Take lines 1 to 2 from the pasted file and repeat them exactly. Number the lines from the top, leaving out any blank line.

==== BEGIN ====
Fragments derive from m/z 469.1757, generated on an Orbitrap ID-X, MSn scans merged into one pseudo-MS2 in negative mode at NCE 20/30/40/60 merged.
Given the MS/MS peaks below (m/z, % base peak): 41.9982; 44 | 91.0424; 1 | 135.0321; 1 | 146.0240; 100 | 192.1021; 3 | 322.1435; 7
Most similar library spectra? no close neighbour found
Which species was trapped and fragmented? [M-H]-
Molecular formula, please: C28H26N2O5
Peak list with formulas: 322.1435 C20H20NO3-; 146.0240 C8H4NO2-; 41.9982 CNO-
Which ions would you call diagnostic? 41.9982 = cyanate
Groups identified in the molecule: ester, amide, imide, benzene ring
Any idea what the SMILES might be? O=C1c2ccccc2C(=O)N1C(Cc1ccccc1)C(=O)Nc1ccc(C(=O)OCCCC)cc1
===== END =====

Fragments derive from m/z 469.1757, generated on an Orbitrap ID-X, MSn scans merged into one pseudo-MS2 in negative mode at NCE 20/30/40/60 merged.
Given the MS/MS peaks below (m/z, % base peak): 41.9982; 44 | 91.0424; 1 | 135.0321; 1 | 146.0240; 100 | 192.1021; 3 | 322.1435; 7